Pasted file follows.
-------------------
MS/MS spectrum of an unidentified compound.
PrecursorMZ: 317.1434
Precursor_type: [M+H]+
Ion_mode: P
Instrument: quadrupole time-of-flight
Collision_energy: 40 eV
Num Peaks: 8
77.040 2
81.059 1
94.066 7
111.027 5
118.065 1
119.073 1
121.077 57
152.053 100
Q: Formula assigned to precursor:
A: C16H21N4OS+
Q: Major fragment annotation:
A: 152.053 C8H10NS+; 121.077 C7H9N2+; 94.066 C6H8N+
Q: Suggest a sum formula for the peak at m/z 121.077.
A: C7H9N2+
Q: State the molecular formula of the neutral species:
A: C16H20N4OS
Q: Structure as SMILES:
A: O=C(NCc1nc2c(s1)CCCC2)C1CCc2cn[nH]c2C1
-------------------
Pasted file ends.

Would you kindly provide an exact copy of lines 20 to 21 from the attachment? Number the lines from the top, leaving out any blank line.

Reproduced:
Q: Suggest a sum formula for the peak at m/z 121.077.
A: C7H9N2+